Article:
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Getting into your character’s head

29 November, 2008

What makes your character tick?

Books on writing often suggest that you map out your character’s life, e.g.,  friends and family, early experiences,  likes and dislikes.

Another way of finding out more is to get more deeply inside your character’s head. How?

Below is a set of questions. Imagine asking your character each one.  How will s/he respond? Jot down what your character would say in response. Or roleplay, writing responses as a journal/diary or responding out loud as your character.

What does this exercise reveal?

  • Your character may answer in ways that surprise you.
  • Your character may even  refuse to answer some of the questions. If so, do you know why? And exactly HOW does the character refuse? Does she change the subject or get angry? Does he tell you he’s bored and has better things to do? Does she stubbornly remain silent?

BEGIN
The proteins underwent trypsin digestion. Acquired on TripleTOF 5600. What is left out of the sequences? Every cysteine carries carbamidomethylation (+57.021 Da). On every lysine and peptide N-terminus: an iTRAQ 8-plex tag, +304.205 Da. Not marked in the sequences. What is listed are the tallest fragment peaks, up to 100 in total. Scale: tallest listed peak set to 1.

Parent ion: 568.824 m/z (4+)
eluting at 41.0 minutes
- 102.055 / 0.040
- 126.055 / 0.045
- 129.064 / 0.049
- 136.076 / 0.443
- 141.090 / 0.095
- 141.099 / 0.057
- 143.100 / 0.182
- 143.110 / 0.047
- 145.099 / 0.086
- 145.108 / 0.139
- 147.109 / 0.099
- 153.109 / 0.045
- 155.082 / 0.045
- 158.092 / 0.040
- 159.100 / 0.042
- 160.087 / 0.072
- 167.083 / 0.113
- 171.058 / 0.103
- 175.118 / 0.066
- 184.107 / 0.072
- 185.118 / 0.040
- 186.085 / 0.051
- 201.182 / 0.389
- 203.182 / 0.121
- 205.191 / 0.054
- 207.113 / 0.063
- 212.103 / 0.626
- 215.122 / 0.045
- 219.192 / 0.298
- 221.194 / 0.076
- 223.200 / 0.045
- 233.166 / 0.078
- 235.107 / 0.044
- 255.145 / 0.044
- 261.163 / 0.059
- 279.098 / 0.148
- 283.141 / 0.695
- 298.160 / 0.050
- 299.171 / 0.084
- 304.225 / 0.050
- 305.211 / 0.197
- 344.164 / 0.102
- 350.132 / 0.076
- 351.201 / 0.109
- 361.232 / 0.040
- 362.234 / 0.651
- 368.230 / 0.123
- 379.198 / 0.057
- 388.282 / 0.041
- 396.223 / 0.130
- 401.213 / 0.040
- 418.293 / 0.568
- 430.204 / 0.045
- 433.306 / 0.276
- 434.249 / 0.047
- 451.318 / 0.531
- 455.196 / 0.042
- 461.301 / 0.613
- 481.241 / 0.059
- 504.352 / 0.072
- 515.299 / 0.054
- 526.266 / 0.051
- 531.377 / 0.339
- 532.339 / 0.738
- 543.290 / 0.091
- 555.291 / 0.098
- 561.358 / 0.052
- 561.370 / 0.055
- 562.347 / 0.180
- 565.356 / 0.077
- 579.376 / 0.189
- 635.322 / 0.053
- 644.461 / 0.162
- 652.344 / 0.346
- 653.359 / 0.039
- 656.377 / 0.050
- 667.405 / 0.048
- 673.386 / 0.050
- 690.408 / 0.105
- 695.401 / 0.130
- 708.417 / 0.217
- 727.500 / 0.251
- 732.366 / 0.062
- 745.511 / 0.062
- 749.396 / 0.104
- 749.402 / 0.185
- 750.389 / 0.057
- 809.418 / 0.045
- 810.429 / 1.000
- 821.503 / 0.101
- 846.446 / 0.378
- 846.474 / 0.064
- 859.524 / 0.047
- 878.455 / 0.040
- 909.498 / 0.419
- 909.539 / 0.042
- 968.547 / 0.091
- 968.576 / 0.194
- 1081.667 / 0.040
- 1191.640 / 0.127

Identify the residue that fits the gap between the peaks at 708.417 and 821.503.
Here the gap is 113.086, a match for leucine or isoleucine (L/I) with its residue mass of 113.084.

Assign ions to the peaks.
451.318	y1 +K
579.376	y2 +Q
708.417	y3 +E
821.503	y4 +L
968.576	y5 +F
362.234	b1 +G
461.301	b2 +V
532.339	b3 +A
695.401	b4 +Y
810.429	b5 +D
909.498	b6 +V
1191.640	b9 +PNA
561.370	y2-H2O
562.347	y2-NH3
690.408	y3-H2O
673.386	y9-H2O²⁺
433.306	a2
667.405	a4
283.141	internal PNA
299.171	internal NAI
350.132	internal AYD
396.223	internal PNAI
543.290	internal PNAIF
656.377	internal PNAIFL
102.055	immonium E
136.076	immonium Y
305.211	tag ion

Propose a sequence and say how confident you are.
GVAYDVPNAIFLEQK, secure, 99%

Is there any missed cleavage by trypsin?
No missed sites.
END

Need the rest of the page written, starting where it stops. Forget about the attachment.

• Does your character focus mainly on the past, the present or the future. What does this suggest?
  • Think of how your character answers. Does this tell you something about his or her personality? Education? Concerns?
  • Do you get a sense of the character’s world-view, prejudices, dreams and fears?
  • You may find that some of your character’s major concerns have not made their way into your story. Knowing more about what matters to your character can give you a better sense of how to recast your story, for example, what to emphasise and what to omit or downplay.

Open-ended questions to ask your character

I can’t…

I won’t…

I don’t know why…

I don’t know how…

I want to know why…

I want to know how…

I try to be…

I will be…

I should be…

I have to be…

I will be …

I will…

I won’t…

I’ve learned that…

I’ve decided to…

——

Source: Material adapted from a workshop by Alan Parker, author of Switch on Your Brain.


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